TBI exposure was associated with elevated risks of impaired adult functioning across all outcome measures. After a median follow-up period of 8 y from age 26 y, we found that TBI contributed to absolute risks of over 10% for specialist diagnoses of psychiatric disorders and low educational attainment, approximately 5% for disability pension, and 2% for premature mortality. The highest relative risks, adjusted for sex, birth year, and birth order, were found for psychiatric inpatient hospitalisation (adjusted relative risk [aRR] = 2.0; 95% CI: 1.9-2.0; 6,632 versus 37,095 events), disability pension (aRR = 1.8; 95% CI: 1.7-1.8; 4,691 versus 29,778 events), and premature mortality (aRR = 1.7; 95% CI: 1.6-1.9; 799 versus 4,695 events). These risks were only marginally attenuated when the comparisons were made with their unaffected siblings, which implies that the effects of TBI were consistent with a causal inference. A dose-response relationship was observed with injury severity. Injury recurrence was also associated with higher risks-in particular, for disability pension we found that recurrent TBI was associated with a 3-fold risk increase (aRR = 2.6; 95% CI: 2.4-2.8) compared to a single-episode TBI. Higher risks for all outcomes were observed for those who had sustained their first injury at an older age (ages 20-24 y) with more than 25% increase in relative risk across all outcomes compared to the youngest age group (ages 0-4 y). On the population level, TBI explained between 2%-6% of the variance in the examined outcomes.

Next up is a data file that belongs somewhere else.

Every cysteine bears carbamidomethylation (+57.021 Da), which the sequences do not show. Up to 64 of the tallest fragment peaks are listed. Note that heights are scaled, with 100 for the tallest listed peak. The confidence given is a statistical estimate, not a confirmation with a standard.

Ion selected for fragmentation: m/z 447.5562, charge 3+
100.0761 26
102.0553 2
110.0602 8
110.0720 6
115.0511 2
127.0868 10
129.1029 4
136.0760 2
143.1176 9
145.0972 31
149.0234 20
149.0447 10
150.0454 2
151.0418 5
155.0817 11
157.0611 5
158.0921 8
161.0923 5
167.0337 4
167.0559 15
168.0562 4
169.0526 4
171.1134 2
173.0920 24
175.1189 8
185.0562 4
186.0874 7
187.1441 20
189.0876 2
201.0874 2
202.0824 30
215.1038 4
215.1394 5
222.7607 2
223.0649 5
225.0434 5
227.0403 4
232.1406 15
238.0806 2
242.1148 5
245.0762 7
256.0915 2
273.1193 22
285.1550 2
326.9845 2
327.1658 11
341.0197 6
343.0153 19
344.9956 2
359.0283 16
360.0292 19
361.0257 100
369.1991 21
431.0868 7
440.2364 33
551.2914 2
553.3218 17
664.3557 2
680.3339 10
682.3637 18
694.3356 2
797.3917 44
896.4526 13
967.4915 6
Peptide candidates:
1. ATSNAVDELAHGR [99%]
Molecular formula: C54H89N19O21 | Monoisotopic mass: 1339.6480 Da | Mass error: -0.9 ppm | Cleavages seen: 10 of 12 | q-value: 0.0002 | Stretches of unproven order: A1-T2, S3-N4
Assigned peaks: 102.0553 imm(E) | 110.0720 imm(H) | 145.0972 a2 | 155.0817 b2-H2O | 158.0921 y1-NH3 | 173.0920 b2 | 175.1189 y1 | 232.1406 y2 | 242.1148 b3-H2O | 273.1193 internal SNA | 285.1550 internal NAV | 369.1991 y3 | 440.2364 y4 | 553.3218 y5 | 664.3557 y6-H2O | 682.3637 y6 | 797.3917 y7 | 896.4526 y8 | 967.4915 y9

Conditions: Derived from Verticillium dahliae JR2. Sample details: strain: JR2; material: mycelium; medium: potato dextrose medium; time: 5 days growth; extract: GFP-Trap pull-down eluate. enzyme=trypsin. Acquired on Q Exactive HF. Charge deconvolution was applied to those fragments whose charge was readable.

Using hospital data underestimates milder forms of TBI, but such misclassification bias suggests that the reported estimates are likely conservative. The sibling-comparison design accounts for unmeasured familial confounders shared by siblings, including half of their genes. Thus, residual genetic confounding remains a possibility but will unlikely alter our main findings, as associations were only marginally attenuated within families.

Conclusions: Given our findings, which indicate potentially causal effects between TBI exposure in childhood and later impairments across a range of health and social outcomes, age-sensitive clinical guidelines should be considered and preventive strategies should be targeted at children and adolescents.

Place, publisher, year, edition, pages
San Francisco, USA: Public Library of Science , 2016. Vol. 13, no 8, article id e1002103
National Category
Public Health, Global Health, Social Medicine and Epidemiology
Identifiers
URN: urn:nbn:se:oru:diva-51904DOI: 10.1371/journal.pmed.1002103ISI: 000383357400020PubMedID: 27552147Scopus ID: 2-s2.0-84988970276OAI: oai:DiVA.org:oru-51904DiVA, id: diva2:956982
Funder
Wellcome trust, 095806Forte, Swedish Research Council for Health, Working Life and WelfareSwedish Research Council, 2010-3184 2011-2492 2013-5867
Note

Funding Agencies:

National Institute of Child Health and Human Development HD061817

National Institute for Health Research (NIHR) Professorship NIHR-RP-011-048

Shire

American Foundation for Suicide Prevention

Indiana Clinical and Translational Sciences Institute

Available from: 2016-08-31 Created: 2016-08-31 Last updated: 2018-09-07Bibliographically approved

Open Access in DiVA

No full text in DiVA

Other links

Publisher's full textPubMedScopus

Authority records BETA

Larsson, Henrik

Search in DiVA

By author/editor
Larsson, Henrik
By organisation
School of Medical Sciences
In the same journal
PLoS Medicine
Public Health, Global Health, Social Medicine and Epidemiology

Search outside of DiVA

GoogleGoogle Scholar

doi
pubmed
urn-nbn

Altmetric score

doi
pubmed
urn-nbn
Total: 327 hits
CiteExportLink to record
Permanent link

Direct link
Cite
Citation style
  • apa
  • ieee
  • modern-language-association-8th-edition
  • vancouver
  • Other style
More styles
Language
  • de-DE
  • en-GB
  • en-US
  • fi-FI
  • nn-NO
  • nn-NB
  • sv-SE
  • Other locale
More languages
Output format
  • html
  • text
  • asciidoc
  • rtf